Cornwall does a wonderful job of broadening the engagement with queer theology by taking us headlong into the controversies. This in itself is encouraging as it shows that queer theology has been around long enough to represent different viewpoints. Cornwall is to be congratulated for not making this a white, Western Christian project, but for broadening it to include many different perspectives. Her self-identification as a heterosexual woman married to a heterosexual man right at the beginning is a signal that queer is far beyond the (dare one say at times narrow?) identities of gay and lesbian. Here, then, is a controversy: What does and can “queer” include? Cornwall thoroughly investigates this question, and others, in Chapters 1 and 2 of the book in which she asks what queer might be and how it sits in relation to gay theology.
She then moves on to ask if queer theology is inherently white, if the Bible is queer, if the Christian tradition is queer and whether queer people can—should—stay in the tradition. All these topics are given space and time and a variety of opinions are presented. They are very well-researched chapters and Cornwall does not hold back from entering the debate herself in a very productive way.
The final chapter, which covers other controversies in queer theology, is a fascinating unpacking of central issues and perhaps shows well where the debates are at present. As Cornwall points out, Marcella Althaus-Reid and myself, with our backgrounds in feminist and liberation theologies, have always considered queer theology to be a political theology deeply concerned with social transformation. This, of course, is not a view shared by all, particularly those who see it as too naive because it supposedly overlooks the hostility of queer theory to religion and therefore the difficulties of being true to the theory while trying to develop a theology. Some may consider “queer” an empty category, void of useful meaning and concrete political sensibility. Others find it particularly useful in discussions pertaining to ethics, for example, especially in those cases in which questioning normativity is central to the working out of ethics. Some feel that queer theology enables certain conversations about God but such conversations are not in themselves political. Cornwall does acknowledge that much queer theology does seem to be apolitical but she also strikes the counter arguments. Of course a further concern is that queer theology is purely self-indulgent and ties God down to sex and sexual pleasure. A counter to this may be that liberation theologies have not always taken seriously the sexual and gender oppression of the poor, a point Althaus-Reid makes and one that Cornwall endorses.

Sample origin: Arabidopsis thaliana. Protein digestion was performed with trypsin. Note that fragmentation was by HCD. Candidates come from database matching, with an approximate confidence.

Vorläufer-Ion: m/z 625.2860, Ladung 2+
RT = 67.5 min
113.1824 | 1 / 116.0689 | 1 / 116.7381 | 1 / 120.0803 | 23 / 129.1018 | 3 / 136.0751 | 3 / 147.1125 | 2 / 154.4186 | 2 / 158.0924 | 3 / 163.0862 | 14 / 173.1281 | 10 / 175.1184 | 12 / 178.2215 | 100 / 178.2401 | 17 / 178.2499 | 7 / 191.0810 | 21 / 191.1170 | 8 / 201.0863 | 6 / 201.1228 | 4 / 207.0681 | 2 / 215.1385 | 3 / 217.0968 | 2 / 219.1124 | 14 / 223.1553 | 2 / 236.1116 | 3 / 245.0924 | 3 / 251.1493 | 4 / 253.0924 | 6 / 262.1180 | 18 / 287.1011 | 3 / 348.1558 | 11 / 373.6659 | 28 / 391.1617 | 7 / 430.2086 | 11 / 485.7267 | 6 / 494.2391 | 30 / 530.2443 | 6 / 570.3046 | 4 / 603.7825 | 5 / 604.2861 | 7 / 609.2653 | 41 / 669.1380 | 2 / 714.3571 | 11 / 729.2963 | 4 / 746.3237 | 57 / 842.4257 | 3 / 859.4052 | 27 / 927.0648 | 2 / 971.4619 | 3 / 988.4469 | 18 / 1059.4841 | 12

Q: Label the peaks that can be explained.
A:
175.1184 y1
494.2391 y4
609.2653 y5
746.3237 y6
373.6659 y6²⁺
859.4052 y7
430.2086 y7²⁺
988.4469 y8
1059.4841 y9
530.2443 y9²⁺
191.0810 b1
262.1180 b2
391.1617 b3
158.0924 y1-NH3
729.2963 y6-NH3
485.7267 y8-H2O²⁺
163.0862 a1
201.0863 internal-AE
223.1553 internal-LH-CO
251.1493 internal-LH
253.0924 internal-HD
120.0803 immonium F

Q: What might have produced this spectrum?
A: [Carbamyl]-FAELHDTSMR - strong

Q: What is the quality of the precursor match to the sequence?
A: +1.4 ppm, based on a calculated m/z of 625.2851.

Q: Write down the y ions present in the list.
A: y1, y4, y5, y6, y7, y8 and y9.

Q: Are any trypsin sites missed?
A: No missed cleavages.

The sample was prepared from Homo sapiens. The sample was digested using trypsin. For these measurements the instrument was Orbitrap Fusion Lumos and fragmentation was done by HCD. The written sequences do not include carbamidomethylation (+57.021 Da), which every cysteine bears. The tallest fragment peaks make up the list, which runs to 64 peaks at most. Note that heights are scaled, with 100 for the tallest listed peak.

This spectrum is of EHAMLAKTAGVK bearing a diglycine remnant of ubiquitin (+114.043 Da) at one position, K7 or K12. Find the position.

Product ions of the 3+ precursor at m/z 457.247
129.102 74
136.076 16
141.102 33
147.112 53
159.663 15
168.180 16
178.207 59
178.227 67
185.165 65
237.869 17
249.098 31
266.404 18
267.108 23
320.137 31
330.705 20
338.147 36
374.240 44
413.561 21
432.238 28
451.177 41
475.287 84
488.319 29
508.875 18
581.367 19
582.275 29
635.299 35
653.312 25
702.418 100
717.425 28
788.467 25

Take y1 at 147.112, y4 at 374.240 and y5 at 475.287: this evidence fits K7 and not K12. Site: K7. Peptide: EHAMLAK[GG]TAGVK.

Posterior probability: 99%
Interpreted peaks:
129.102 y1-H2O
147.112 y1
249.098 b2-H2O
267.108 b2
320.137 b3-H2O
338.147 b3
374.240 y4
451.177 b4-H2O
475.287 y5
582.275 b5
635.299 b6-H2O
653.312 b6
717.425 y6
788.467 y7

Cornwall has done a fantastic job of laying out the controversies for us and shows how queer theology “whips away the rug from under theological feet” (p. 255) and in so doing refuses “to be shut down by small and unyielding certainties” (p. 256). Surely then, in my view, it is an ideal partner for incarnational theology.
I recommend this book to readers and as suggested previously, why not read the two together? A new world will undoubtedly emerge for you.
Lisa Isherwood is Professor of Feminist Liberation Theologies and Director of Theology at the University of Winchester, in the United Kingdom.